Few things are more heartbreaking for a gardener than watching birds feasting on the nearly ripe fruit in her unprotected fruit trees. One reason, among many, not to harm the birds is that they eat many garden pests. There are a few things you can do to keep birds out of fruit trees that are much more effective than using a traditional scarecrow.
- Skill level:
- Moderately Easy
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Hang compact discs from the branches. Hang from wire threaded through the centre hole and formed into a hook at the other end, or tie them to the tree limbs with string. The flashes of sunlight reflecting off the compact discs frightens the birds. Space the compact discs about a foot apart. You will need several dozen for a dwarf tree, even more for a larger tree.
Hang monofilament fishing line from the ends of the branches like tinsel on a Christmas tree. The strands should be about 18 inches long. Monofilament fishing line reflects light as the birds approach the tree and frightens them away from it. It's not necessary to hang them from all of the branches; space them so there appears to be no opening large enough for the birds to easily fly into when the sunlight reflects off the tree.
Hang disposable aluminium pie pans from the limbs. These also reflect light to unnerve the birds, but they also make noise. As the wind blows they crash into the tree branches, further unnerving the birds. Poke holes near one edge of the pans and hang them from the tree limbs with a piece of string.
Move the bird bath and feeder away from the fruit trees. This may be less effective than other methods, but the birds may be distracted by another food source closer to the bird bath or feeder.
Plant another source of food, such as a mulberry tree. Birds often eat mulberries to the exclusion of all other fruit. Mulberries fruit from midsummer through early fall, depending on the amount of sun they receive. Mulberries planted in full sun fruit early in the summer, while those growing in partial or full shade produce fruit much later. Mulberries produce their berries over several weeks so by planting one in full sun and one in a shaded position, you will have fruiting mulberry trees for most of the growing season.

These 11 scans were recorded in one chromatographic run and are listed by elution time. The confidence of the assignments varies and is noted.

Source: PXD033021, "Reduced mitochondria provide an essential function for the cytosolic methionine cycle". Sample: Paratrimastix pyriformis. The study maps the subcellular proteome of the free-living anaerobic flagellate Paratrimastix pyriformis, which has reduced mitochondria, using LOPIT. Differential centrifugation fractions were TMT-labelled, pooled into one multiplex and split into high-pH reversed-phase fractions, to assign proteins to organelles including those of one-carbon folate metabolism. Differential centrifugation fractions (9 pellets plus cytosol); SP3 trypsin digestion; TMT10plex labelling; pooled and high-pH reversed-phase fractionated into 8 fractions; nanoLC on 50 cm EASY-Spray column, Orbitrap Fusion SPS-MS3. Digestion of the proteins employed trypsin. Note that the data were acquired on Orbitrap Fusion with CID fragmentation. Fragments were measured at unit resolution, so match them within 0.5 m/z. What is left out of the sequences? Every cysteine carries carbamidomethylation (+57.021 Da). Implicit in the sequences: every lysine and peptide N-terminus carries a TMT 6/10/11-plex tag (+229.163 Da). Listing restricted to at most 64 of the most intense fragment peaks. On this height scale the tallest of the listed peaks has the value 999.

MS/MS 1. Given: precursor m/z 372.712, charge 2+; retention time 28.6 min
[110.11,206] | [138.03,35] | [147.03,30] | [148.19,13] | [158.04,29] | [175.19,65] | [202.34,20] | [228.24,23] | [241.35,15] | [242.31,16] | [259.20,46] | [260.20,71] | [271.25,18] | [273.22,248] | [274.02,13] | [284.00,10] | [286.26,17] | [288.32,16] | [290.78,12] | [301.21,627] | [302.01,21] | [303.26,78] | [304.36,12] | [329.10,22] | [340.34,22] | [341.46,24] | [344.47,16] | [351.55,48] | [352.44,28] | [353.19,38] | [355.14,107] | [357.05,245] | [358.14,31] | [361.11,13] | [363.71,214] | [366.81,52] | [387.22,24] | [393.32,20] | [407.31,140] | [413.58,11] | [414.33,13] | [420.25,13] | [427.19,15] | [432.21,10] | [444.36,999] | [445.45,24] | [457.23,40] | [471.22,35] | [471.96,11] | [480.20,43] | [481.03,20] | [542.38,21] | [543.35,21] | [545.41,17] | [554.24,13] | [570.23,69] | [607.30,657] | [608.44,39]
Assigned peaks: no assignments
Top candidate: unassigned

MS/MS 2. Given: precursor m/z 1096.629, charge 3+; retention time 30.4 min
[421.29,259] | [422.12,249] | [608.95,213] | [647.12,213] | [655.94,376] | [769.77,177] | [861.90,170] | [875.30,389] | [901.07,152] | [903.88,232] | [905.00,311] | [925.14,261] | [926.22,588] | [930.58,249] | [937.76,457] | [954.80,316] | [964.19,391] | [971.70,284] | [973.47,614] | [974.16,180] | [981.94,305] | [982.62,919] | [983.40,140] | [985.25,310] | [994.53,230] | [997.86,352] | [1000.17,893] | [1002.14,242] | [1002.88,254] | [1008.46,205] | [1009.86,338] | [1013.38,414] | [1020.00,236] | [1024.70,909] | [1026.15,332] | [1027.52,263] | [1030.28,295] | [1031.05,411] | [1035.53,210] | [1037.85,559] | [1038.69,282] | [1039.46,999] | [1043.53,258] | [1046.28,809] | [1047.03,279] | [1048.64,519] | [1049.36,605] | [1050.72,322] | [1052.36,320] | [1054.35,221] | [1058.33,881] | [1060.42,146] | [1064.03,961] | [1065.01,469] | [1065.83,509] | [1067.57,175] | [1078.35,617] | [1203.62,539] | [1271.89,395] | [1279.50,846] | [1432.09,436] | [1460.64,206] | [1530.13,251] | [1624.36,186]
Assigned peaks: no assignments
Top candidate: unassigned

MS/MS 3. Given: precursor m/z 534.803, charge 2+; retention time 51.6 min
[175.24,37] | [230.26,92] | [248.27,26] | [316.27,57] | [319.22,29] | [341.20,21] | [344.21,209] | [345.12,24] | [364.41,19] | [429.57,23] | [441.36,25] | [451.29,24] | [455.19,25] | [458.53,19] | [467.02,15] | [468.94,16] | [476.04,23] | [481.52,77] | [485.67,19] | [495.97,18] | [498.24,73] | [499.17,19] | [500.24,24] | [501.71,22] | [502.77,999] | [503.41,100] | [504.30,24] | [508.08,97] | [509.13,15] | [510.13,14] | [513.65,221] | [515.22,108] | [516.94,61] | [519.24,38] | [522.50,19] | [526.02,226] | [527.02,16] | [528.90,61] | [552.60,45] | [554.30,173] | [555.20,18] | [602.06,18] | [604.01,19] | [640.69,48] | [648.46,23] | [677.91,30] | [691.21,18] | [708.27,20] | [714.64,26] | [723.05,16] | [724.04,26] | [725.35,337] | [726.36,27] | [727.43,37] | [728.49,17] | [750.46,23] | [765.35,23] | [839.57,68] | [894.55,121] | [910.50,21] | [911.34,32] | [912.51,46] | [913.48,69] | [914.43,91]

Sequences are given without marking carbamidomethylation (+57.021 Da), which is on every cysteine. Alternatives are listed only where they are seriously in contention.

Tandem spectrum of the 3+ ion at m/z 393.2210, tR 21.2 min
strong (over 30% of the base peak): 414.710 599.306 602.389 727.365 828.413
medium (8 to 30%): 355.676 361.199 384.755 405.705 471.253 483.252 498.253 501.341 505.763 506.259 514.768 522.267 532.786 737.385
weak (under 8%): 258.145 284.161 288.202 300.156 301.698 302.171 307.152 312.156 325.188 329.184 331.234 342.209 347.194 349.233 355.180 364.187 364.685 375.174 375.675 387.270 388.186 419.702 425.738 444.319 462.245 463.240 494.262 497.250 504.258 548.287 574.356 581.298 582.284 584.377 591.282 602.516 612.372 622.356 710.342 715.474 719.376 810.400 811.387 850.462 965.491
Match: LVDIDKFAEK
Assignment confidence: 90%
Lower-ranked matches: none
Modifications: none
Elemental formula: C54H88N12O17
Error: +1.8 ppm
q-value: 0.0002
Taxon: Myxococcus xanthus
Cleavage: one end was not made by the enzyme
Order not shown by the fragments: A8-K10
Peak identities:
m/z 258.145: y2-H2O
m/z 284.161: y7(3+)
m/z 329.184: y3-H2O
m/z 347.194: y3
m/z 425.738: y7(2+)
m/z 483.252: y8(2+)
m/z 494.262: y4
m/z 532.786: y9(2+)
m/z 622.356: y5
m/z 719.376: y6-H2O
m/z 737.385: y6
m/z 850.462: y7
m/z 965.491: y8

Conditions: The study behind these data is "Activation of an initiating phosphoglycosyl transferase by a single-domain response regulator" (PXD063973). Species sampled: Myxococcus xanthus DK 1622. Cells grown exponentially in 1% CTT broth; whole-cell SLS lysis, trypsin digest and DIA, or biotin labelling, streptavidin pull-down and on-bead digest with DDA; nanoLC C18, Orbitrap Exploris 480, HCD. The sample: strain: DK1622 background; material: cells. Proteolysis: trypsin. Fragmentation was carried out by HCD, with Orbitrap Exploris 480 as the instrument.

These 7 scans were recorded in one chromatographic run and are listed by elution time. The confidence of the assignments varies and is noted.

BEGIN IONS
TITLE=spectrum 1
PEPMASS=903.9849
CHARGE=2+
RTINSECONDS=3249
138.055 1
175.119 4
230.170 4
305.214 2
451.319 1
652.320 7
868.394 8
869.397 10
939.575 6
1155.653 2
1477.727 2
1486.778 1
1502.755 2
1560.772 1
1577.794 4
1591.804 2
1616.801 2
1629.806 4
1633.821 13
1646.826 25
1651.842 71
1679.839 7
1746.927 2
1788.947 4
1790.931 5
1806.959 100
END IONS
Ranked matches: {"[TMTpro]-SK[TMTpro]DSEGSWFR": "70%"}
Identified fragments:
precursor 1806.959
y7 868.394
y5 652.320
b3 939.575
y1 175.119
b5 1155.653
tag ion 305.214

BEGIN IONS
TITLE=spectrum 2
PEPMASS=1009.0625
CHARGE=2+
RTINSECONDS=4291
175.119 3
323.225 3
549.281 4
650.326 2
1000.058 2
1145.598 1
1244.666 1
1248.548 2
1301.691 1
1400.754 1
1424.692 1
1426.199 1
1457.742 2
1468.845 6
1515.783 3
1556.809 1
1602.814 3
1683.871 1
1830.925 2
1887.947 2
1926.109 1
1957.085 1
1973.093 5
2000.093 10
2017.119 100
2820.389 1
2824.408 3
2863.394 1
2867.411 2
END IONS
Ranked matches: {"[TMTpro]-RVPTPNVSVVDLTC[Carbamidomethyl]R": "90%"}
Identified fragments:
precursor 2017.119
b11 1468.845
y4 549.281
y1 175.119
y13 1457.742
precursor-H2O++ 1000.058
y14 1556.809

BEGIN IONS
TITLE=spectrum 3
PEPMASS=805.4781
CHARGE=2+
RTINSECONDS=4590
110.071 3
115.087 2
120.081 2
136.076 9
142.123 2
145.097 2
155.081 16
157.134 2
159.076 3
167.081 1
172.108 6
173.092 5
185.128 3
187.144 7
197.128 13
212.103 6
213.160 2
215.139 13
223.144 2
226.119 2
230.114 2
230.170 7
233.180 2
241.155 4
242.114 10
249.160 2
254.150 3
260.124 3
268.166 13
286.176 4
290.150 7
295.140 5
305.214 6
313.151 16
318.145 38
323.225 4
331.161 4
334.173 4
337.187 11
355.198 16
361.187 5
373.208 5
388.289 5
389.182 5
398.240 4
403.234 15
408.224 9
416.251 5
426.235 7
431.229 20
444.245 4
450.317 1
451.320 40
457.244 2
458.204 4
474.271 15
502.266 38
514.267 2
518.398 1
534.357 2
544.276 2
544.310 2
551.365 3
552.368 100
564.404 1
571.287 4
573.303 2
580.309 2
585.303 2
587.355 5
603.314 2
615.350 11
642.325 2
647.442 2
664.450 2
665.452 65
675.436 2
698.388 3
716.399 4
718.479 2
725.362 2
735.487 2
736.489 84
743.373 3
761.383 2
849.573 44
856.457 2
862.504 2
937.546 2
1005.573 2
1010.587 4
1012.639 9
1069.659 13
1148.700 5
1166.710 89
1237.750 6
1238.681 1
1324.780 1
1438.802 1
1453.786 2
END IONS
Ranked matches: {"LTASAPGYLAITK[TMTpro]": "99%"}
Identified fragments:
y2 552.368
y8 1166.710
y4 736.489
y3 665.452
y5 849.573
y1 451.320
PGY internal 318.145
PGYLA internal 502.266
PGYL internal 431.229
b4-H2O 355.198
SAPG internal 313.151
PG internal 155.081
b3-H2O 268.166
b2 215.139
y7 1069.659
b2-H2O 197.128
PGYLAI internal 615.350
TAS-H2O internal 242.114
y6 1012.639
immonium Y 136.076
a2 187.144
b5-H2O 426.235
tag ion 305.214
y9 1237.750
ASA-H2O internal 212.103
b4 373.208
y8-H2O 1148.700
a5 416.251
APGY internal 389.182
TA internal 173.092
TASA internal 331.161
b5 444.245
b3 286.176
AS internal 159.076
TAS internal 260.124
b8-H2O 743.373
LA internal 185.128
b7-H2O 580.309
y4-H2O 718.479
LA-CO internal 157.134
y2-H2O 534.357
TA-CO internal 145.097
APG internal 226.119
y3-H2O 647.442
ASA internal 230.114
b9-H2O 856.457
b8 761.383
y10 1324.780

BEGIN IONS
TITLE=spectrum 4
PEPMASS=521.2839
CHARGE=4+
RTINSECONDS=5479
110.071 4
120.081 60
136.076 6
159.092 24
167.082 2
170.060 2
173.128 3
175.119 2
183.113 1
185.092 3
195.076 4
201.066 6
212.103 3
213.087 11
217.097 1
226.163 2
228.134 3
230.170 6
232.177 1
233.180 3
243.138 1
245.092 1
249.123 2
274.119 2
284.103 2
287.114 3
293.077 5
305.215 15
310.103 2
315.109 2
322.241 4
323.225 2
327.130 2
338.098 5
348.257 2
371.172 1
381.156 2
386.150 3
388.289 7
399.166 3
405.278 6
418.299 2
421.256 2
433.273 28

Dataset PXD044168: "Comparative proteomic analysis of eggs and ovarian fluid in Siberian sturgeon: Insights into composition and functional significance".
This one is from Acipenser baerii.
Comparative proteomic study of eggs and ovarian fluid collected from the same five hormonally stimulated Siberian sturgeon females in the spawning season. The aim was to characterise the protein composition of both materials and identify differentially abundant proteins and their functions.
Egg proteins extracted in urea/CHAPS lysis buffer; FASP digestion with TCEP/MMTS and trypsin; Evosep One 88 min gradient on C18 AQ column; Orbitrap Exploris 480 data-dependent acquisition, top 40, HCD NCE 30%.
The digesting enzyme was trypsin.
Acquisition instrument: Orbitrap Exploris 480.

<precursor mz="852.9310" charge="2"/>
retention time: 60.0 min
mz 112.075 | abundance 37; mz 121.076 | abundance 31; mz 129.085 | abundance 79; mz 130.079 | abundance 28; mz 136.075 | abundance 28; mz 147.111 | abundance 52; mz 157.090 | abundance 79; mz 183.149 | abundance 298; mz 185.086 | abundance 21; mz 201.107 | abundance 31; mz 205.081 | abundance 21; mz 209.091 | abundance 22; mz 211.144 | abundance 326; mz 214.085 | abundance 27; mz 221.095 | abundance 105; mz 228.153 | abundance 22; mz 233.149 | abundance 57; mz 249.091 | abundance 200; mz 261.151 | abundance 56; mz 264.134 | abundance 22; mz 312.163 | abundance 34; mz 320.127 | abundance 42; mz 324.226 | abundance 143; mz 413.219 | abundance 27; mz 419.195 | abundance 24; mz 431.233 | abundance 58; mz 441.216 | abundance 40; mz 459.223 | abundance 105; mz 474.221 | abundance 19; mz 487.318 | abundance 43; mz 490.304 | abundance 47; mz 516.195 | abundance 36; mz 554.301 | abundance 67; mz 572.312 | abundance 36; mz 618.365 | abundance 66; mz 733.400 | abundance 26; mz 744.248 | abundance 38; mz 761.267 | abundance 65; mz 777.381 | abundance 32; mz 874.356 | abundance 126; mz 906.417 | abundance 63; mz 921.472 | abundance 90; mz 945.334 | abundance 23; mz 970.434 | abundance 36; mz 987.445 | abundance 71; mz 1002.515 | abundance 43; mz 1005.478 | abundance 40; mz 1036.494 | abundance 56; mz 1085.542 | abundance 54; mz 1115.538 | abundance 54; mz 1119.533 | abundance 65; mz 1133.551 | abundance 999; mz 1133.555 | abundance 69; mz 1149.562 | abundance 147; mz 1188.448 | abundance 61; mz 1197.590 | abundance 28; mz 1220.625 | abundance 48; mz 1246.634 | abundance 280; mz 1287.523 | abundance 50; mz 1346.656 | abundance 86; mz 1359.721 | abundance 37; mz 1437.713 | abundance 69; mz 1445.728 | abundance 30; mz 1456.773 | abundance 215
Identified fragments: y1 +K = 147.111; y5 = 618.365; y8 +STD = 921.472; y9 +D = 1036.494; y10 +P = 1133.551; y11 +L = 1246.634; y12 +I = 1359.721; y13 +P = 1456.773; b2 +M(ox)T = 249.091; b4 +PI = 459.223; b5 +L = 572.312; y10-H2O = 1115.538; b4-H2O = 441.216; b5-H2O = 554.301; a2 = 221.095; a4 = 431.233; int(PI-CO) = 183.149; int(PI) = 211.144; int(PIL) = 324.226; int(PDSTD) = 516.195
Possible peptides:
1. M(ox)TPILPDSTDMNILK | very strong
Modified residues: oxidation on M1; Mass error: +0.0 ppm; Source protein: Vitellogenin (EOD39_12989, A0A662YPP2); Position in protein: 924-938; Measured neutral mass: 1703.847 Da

Encase the entire tree in protective netting. Use the black plastic netting labelled and sold for this purpose at garden centres. It is sometimes sold as trellis netting for growing crops vertically, but works well to protect fruit trees from birds. This method is nearly 100% effective, but somewhat cumbersome to install around full size fruit trees. It is a good solution for dwarf fruit trees, because the netting can easily be installed using only step ladders. Completely cover the leafy crown of the tree with the netting and secure around the trunk beneath the canopy. Most birds will move on to another food source when confronted with a netted tree, but check it daily in case a wily bird finds its way under the netting.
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